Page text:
The OSCE coordinator’s office has been working in Ukraine since 1999. Because of the Russian invasion and the position of the aggressor country on the work of the organization, the question of continuing the work was considered from the beginning of the war. First, the monitoring commission removed its employees on the first day of Russia’s invasion of Ukraine. For a long time, the organization looked at the working conditions in a war-torn country. However, in April, the Russian Federation imposed an unexplained ban on the Monitoring commission’s presence in Ukraine. To date, 57 countries have joined the organization, and if one country refuses to work in any country, the mission has to close. That is what happened in Ukraine because of the Russian Federation.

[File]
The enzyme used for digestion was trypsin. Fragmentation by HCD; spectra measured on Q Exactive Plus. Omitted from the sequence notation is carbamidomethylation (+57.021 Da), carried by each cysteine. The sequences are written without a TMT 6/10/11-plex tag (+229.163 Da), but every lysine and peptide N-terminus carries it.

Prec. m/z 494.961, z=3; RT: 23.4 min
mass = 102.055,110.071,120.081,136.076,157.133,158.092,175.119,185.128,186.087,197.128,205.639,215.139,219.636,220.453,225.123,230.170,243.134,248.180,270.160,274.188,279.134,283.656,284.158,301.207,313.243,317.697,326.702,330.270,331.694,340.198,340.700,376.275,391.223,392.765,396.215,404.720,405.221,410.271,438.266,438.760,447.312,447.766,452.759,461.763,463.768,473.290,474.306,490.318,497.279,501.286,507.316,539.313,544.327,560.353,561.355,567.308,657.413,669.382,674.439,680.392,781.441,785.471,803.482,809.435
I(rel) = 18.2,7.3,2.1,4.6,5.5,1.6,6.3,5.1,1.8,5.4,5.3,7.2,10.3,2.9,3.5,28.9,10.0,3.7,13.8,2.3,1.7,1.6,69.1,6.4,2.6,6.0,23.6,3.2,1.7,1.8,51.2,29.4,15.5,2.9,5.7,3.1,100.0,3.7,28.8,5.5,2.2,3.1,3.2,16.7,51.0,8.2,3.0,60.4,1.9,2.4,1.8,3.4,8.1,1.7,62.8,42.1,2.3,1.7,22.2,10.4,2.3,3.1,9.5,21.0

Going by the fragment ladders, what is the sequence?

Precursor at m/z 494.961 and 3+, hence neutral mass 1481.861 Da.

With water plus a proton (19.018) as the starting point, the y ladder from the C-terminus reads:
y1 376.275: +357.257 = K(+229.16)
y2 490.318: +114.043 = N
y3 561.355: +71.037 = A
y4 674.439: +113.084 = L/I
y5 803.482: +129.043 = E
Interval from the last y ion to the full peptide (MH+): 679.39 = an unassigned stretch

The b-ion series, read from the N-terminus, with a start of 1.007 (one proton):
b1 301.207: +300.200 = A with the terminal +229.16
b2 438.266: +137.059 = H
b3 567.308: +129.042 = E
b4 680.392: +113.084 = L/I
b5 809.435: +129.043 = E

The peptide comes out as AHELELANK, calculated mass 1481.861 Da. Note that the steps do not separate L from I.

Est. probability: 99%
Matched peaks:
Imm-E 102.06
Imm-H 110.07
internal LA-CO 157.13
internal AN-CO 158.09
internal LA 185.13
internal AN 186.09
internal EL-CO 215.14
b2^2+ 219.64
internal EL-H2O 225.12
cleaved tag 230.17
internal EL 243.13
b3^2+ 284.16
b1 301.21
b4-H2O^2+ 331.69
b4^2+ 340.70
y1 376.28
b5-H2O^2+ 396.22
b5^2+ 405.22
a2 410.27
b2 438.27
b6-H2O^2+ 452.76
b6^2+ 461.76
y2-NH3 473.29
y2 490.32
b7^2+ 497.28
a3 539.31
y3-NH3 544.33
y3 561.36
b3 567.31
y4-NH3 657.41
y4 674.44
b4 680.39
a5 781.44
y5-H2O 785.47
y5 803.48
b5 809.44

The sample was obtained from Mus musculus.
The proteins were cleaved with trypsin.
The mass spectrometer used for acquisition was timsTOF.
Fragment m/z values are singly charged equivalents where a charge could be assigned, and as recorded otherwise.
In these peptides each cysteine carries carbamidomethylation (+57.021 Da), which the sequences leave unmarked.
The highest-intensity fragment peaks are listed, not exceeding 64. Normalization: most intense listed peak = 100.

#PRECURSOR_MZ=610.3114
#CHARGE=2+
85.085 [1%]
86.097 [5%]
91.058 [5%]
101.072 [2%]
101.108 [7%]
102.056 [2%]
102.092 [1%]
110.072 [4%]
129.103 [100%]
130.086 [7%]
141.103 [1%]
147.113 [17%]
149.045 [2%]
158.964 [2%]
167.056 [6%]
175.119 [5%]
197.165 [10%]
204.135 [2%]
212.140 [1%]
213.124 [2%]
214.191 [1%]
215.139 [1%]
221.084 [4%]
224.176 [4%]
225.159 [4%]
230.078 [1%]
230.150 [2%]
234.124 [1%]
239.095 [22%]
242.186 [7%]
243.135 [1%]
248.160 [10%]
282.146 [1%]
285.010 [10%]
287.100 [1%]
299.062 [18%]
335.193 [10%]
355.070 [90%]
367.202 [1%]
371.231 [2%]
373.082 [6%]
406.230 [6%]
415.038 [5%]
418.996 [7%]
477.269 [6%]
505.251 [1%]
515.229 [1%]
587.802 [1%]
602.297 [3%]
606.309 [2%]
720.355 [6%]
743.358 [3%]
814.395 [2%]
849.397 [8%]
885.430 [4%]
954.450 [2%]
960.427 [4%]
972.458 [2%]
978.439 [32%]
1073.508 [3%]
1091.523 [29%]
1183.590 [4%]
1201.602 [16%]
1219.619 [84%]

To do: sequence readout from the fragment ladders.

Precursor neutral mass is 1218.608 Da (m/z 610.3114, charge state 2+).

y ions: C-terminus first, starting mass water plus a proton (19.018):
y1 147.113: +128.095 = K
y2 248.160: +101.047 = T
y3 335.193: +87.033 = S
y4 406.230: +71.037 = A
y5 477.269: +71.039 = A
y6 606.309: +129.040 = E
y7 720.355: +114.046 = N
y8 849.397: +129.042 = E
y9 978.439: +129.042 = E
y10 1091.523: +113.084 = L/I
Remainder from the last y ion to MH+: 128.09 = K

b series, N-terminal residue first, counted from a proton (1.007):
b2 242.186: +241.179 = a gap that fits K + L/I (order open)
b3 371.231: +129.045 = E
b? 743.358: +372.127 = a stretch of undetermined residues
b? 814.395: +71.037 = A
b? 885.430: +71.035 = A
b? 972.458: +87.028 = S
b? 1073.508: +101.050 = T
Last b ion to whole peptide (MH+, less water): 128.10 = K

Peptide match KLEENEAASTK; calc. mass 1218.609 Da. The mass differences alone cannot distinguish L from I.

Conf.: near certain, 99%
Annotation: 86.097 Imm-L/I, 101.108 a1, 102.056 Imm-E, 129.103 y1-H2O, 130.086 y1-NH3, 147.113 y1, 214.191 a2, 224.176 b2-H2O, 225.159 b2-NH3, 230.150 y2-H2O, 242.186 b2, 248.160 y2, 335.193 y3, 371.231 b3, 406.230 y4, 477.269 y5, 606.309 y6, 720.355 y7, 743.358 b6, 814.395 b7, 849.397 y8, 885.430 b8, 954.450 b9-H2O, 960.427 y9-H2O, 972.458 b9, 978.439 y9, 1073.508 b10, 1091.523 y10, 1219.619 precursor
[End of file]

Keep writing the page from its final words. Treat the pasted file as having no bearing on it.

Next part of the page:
The project coordinator in Ukraine helped to reform the Ukrainian legal and legal sector, bringing the country closer to European standards. The OSCE mission also assisted in the implementation of important social projects in Ukraine: environmental protection, improvement of the educational process, and combating human trafficking and cybercrime.
Does Russia want to conceal its crimes in this way, or does it refuse trials concerning the war? After all, the OSCE mission to Ukraine since 2014 is aimed at creating the conditions for negotiations between Russia and Ukraine.